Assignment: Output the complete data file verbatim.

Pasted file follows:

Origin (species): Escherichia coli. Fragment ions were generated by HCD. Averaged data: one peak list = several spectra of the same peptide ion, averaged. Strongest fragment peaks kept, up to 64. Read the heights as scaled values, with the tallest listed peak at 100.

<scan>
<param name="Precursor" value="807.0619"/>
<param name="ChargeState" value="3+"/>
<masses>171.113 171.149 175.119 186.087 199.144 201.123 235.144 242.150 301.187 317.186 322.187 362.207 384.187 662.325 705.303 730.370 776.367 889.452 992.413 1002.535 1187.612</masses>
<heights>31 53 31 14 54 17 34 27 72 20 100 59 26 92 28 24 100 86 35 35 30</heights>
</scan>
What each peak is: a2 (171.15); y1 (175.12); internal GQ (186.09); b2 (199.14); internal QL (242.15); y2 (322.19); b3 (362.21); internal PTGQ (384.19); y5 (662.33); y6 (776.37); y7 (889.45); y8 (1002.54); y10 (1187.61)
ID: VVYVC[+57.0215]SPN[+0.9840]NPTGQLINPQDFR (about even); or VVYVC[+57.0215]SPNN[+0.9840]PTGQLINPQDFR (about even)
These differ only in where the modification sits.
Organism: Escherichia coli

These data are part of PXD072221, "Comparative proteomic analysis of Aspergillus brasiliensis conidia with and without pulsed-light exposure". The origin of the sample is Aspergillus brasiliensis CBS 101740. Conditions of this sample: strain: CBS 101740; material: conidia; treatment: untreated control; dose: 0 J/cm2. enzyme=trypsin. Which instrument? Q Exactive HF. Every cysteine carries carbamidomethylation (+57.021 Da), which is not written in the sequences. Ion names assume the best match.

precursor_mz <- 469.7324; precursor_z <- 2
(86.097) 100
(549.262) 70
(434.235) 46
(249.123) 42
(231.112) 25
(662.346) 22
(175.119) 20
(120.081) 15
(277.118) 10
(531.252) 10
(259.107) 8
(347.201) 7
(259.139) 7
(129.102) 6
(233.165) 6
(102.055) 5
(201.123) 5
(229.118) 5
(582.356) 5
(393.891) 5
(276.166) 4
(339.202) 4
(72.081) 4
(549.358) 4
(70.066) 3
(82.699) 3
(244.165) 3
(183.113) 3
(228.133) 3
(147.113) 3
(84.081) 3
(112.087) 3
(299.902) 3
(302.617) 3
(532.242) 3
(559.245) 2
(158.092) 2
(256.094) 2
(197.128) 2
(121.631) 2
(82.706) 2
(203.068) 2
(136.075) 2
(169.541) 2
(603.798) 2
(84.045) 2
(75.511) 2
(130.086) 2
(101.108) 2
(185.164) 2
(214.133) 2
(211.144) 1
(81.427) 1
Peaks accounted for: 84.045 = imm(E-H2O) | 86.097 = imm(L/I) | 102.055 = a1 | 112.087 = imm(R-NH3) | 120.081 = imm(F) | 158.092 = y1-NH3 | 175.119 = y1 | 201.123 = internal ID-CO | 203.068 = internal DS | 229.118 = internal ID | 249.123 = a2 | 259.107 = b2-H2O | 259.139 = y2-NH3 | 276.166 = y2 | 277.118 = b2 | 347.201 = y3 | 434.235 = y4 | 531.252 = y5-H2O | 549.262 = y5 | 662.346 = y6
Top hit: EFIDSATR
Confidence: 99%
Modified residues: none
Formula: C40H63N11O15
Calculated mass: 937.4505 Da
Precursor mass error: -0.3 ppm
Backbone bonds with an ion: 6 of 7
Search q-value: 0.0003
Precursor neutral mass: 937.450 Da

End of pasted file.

Origin (species): Escherichia coli. Fragment ions were generated by HCD. Averaged data: one peak list = several spectra of the same peptide ion, averaged. Strongest fragment peaks kept, up to 64. Read the heights as scaled values, with the tallest listed peak at 100.

<scan>
<param name="Precursor" value="807.0619"/>
<param name="ChargeState" value="3+"/>
<masses>171.113 171.149 175.119 186.087 199.144 201.123 235.144 242.150 301.187 317.186 322.187 362.207 384.187 662.325 705.303 730.370 776.367 889.452 992.413 1002.535 1187.612</masses>
<heights>31 53 31 14 54 17 34 27 72 20 100 59 26 92 28 24 100 86 35 35 30</heights>
</scan>
What each peak is: a2 (171.15); y1 (175.12); internal GQ (186.09); b2 (199.14); internal QL (242.15); y2 (322.19); b3 (362.21); internal PTGQ (384.19); y5 (662.33); y6 (776.37); y7 (889.45); y8 (1002.54); y10 (1187.61)
ID: VVYVC[+57.0215]SPN[+0.9840]NPTGQLINPQDFR (about even); or VVYVC[+57.0215]SPNN[+0.9840]PTGQLINPQDFR (about even)
These differ only in where the modification sits.
Organism: Escherichia coli

These data are part of PXD072221, "Comparative proteomic analysis of Aspergillus brasiliensis conidia with and without pulsed-light exposure". The origin of the sample is Aspergillus brasiliensis CBS 101740. Conditions of this sample: strain: CBS 101740; material: conidia; treatment: untreated control; dose: 0 J/cm2. enzyme=trypsin. Which instrument? Q Exactive HF. Every cysteine carries carbamidomethylation (+57.021 Da), which is not written in the sequences. Ion names assume the best match.

precursor_mz <- 469.7324; precursor_z <- 2
(86.097) 100
(549.262) 70
(434.235) 46
(249.123) 42
(231.112) 25
(662.346) 22
(175.119) 20
(120.081) 15
(277.118) 10
(531.252) 10
(259.107) 8
(347.201) 7
(259.139) 7
(129.102) 6
(233.165) 6
(102.055) 5
(201.123) 5
(229.118) 5
(582.356) 5
(393.891) 5
(276.166) 4
(339.202) 4
(72.081) 4
(549.358) 4
(70.066) 3
(82.699) 3
(244.165) 3
(183.113) 3
(228.133) 3
(147.113) 3
(84.081) 3
(112.087) 3
(299.902) 3
(302.617) 3
(532.242) 3
(559.245) 2
(158.092) 2
(256.094) 2
(197.128) 2
(121.631) 2
(82.706) 2
(203.068) 2
(136.075) 2
(169.541) 2
(603.798) 2
(84.045) 2
(75.511) 2
(130.086) 2
(101.108) 2
(185.164) 2
(214.133) 2
(211.144) 1
(81.427) 1
Peaks accounted for: 84.045 = imm(E-H2O) | 86.097 = imm(L/I) | 102.055 = a1 | 112.087 = imm(R-NH3) | 120.081 = imm(F) | 158.092 = y1-NH3 | 175.119 = y1 | 201.123 = internal ID-CO | 203.068 = internal DS | 229.118 = internal ID | 249.123 = a2 | 259.107 = b2-H2O | 259.139 = y2-NH3 | 276.166 = y2 | 277.118 = b2 | 347.201 = y3 | 434.235 = y4 | 531.252 = y5-H2O | 549.262 = y5 | 662.346 = y6
Top hit: EFIDSATR
Confidence: 99%
Modified residues: none
Formula: C40H63N11O15
Calculated mass: 937.4505 Da
Precursor mass error: -0.3 ppm
Backbone bonds with an ion: 6 of 7
Search q-value: 0.0003
Precursor neutral mass: 937.450 Da